FSA were based in Bristol and their 'Sea Corpus', from the limited edition 1996 release 'In Search Of Spaces', was also included in 'West Country Freaks'.  Two other tracks on the show are worth highlighting: 'Somerset' by the prolific ambient composer and artist Rutger Zuydervelt (Machinefabriek) and 'Piperspool' from John Surman's 1990 ECM album The Road to St Ives.  I had not checked out this St Ives album before, despite having visited several times in recent years and written here about the town's art and landscape. However, after returning from the Lake District a few months ago, I was listening to Ambleside Days - another John Surman album where each track relates to a specific place. I think these gentle jazz tunes were insufficiently experimental to feature on an earlier place-themed Freakier Zone covering the North West, which included a great interview with Richard Skelton.  Given Stuart Maconie's enthusiasm for fell walking and landscape, it would be worth looking out for more of these programmes in the future.

Wednesday, September 03, 2014

Stourhead

 

When we arrived at our Somerset B&B en route to Wales I told the owner we had chosen to break our journey there to visit the landscape garden at Stourhead.  "That's it over there" she said, pointing out of our bedroom at a distant tower rising above the trees on the horizon.  While the garden itself was hidden from view on the other side of the hill, this outlying folly 'took dominion everywhere', turning the wider countryside in the warm evening light of late August into the kind of ideal Claudian landscape admired by the tower's creator, Henry Hoare II.  The following morning we drove the short distance to see it.  King Alfred's Tower was completed in 1772, having been conceived a decade earlier with multiple patriotic intentions: to mark the end of the Seven Year's War, the succession of George III and the place where Alfred rallied his Saxon army to defeat the Danes at the Battle of Ethandun.  I was not that surprised to find the door locked, preventing us climbing its 205-step staircase to admire the view - I mentioned here a similar experience at Hadrian's belvedere in Tivoli earlier this year.  It was frustrating though, and I fantasised about returning, kitted out like an urban explorer, to just break in and climb up anyway.  Perhaps I should start travelling the country at weekends, 'place hacking' other National Trust properties...?  Just as I was starting to imagine the possibilities I was subjected to urgent requests for coffee and cake, and so we drove off to find the tearooms.


In his book The Arcadian Friends Tim Richardson describes Stourhead in terms of the circuit one was expected to take in the eighteenth century.  The first viewpoint provided 'a vista across the lake to the circular, domed Temple of Apollo high above, its tall columns accentuating its height, with the medieval church and village of Stourton in the middle ground below, and to the left on smooth sward.'  The eclecticism of the landscape was therefore apparent immediately - Gothick and classical in one view.  Stourhead has no overriding narrative and while there clearly is symbolism in some of its statues and inscriptions, the design more closely resembles a painting - 'a charming Gaspd picture' in the words of Henry Hoare.  Setting off on my own circuit of the garden I found myself experiencing a gallery of views framed in foliage, like the one I photographed below, where the eye is drawn across the lake to the temple of Apollo and then beyond to the distant countryside.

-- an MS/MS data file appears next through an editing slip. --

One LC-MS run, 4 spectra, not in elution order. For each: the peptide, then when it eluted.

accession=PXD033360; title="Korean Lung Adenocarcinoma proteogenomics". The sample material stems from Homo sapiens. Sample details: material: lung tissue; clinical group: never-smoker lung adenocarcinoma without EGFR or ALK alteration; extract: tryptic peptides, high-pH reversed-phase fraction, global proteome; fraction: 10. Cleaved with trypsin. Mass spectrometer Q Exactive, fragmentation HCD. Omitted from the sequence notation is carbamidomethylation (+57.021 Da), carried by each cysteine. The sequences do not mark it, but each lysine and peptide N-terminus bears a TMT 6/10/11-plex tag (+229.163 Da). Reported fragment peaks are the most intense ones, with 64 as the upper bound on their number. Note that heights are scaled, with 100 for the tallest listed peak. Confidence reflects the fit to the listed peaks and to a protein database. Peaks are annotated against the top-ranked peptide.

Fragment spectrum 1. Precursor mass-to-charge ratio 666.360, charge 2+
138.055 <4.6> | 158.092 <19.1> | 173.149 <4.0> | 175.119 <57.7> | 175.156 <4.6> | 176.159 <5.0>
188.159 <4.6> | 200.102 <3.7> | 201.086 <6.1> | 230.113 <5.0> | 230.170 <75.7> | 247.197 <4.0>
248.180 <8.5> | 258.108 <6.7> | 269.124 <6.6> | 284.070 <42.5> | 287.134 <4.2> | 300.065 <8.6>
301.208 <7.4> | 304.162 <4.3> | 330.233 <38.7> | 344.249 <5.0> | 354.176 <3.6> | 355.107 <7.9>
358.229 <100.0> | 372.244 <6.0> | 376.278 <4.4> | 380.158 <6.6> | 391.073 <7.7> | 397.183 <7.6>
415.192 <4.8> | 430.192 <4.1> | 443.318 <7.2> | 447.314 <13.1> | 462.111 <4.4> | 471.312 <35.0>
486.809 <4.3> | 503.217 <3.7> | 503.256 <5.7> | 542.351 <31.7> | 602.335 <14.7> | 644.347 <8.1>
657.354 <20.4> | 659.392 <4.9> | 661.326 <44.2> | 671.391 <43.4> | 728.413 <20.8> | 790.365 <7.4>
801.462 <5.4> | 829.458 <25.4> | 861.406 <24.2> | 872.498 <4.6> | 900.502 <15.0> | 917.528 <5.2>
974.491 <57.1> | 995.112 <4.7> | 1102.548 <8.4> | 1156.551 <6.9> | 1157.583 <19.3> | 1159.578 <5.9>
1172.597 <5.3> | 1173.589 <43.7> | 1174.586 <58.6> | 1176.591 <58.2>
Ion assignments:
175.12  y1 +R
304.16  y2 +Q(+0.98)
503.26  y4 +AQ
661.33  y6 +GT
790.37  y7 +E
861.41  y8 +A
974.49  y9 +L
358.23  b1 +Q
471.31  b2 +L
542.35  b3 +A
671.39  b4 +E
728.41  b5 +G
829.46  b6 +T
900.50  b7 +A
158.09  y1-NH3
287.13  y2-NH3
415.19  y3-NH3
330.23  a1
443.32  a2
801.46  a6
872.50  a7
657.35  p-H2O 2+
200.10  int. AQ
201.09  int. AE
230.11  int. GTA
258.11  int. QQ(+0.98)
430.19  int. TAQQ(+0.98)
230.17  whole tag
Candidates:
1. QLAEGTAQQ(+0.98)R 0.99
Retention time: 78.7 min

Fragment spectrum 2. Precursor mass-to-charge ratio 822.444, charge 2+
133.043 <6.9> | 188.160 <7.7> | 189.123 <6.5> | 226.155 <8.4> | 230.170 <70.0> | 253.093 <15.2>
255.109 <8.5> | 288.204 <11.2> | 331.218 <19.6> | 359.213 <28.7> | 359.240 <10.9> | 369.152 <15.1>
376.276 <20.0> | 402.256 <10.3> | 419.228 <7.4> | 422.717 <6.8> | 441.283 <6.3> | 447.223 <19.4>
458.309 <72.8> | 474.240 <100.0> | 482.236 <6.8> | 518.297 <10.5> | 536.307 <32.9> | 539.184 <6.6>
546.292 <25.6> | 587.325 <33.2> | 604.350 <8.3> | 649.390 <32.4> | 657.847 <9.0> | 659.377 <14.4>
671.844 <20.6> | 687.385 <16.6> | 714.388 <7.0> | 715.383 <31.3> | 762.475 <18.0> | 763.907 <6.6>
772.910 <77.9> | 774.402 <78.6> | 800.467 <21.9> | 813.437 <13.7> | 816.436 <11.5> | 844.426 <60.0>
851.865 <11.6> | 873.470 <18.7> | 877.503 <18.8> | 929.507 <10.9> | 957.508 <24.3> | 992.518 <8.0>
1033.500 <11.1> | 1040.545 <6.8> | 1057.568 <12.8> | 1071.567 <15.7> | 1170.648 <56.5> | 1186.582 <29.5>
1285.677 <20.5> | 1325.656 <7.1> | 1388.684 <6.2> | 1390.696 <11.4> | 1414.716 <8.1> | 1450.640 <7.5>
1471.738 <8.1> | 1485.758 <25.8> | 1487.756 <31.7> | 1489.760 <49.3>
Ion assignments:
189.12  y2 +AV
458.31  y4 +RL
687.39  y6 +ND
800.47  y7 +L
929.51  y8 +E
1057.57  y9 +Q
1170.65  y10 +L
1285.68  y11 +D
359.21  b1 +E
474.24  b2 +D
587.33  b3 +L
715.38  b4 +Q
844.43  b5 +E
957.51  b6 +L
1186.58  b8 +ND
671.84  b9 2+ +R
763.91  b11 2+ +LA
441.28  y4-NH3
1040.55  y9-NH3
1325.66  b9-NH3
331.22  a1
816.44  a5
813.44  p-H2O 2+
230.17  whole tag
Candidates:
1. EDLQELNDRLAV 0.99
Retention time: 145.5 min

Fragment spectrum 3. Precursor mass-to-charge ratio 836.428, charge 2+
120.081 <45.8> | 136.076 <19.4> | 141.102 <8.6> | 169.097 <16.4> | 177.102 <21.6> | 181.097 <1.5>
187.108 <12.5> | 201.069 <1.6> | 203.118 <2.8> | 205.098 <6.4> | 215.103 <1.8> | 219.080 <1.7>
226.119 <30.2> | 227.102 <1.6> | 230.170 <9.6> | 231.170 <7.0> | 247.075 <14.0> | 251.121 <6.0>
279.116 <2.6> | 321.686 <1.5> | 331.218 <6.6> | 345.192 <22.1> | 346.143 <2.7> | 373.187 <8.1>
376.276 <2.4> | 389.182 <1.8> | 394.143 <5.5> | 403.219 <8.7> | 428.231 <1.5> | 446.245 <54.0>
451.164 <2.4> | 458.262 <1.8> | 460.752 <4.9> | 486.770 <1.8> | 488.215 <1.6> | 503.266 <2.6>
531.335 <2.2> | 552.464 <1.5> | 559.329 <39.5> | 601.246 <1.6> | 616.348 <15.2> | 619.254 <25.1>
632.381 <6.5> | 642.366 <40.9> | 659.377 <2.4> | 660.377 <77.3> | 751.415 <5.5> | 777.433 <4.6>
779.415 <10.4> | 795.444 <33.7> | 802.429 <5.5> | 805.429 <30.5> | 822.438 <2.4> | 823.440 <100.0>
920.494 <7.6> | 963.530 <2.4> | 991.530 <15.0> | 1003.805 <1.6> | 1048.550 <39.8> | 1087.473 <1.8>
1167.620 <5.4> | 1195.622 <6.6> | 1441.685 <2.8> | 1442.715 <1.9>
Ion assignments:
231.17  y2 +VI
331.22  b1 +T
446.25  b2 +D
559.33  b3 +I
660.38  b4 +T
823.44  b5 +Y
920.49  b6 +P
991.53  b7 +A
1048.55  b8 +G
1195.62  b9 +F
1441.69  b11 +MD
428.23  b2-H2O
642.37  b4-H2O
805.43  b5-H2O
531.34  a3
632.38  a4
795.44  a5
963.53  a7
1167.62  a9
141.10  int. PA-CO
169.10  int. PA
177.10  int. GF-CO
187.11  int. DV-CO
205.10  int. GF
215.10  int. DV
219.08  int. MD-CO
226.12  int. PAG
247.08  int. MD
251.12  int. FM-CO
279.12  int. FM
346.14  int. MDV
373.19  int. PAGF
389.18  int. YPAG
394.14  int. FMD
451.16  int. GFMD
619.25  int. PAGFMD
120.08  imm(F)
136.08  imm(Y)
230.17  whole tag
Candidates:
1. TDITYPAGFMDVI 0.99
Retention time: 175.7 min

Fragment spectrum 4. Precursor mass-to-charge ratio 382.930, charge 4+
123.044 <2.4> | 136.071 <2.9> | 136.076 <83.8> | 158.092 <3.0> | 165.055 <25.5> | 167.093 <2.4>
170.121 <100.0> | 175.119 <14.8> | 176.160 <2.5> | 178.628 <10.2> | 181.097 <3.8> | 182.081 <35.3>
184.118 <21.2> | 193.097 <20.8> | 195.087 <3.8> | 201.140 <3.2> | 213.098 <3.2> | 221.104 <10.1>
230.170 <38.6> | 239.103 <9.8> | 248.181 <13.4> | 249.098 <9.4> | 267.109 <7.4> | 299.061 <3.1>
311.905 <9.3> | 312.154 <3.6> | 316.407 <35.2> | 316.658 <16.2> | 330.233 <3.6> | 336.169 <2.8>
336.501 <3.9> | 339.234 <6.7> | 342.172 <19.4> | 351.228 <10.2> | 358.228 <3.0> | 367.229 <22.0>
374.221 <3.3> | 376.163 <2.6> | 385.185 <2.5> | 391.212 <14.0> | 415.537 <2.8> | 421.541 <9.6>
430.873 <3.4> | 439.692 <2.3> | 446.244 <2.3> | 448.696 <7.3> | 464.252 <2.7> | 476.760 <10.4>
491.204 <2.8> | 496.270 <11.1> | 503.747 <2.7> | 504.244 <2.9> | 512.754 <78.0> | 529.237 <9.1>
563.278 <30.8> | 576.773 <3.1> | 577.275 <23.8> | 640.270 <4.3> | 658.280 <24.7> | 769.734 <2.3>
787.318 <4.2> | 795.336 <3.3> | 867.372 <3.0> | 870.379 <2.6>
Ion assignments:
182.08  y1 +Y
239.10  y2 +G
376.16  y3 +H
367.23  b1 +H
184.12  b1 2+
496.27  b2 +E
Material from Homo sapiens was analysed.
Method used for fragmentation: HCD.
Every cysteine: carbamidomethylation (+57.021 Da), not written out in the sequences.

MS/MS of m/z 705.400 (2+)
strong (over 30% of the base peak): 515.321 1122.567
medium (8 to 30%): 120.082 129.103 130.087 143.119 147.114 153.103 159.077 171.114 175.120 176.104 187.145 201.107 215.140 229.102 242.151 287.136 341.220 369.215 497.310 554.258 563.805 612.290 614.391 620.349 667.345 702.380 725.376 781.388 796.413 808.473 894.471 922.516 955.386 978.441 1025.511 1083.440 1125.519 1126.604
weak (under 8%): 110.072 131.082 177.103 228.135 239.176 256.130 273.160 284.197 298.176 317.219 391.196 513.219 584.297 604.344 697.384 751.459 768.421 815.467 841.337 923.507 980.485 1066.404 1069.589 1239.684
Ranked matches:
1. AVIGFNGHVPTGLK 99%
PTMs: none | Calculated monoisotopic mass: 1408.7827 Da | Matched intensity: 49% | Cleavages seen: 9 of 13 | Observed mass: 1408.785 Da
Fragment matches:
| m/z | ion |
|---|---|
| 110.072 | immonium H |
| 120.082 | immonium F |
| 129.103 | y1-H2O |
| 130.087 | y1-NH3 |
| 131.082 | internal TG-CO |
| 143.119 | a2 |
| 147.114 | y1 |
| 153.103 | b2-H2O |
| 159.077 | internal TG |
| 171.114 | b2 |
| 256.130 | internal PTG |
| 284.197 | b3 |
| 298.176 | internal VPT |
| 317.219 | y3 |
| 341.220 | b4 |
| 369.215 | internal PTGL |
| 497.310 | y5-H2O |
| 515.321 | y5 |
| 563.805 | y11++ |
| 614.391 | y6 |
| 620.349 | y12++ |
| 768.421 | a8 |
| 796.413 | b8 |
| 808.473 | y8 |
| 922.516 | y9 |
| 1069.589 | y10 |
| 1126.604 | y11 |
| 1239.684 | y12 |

After descending to the lake, the garden's original visitors would have continued over a mildly perilous fretwork bridge (no longer extant) and then through a woodland path to the grotto.  This rather dank 'house of the nymphs' inevitably recalls Dr Johnson's quip that a grotto was indeed am appealingly cool habitation in the summer, "for a toad".  Within it you can still admire the landscape, where gaps resembling the mouths of caves create views over the lake to the Temple of Flora.  Emerging from the semi-darkness you ascend to the Pantheon, a remarkably beautiful design that must have improved with age (all Stourhead's temples are mottled with patches of lichen - the example below is from the Temple of Apollo).  The Pantheon was shut up so we were unable to go in and see the statue of Hercules, whose biceps were modelled by sculptor Michael Rysbrack on studies of the eighteenth-century prize fighter Jack Broughton, but we were able to admire the Callipygian Venus in a niche outside.  This figure, the 'Venus of the beautiful buttocks', is derived from an old Greek story of two sisters who asked a man to assess which of them had the finer bottom.  It is a timeless story, recently replayed for the digital age in online newspaper reports of the competing 'belfies' posted on Instagram by Kelly Brook and Kim Kardashian.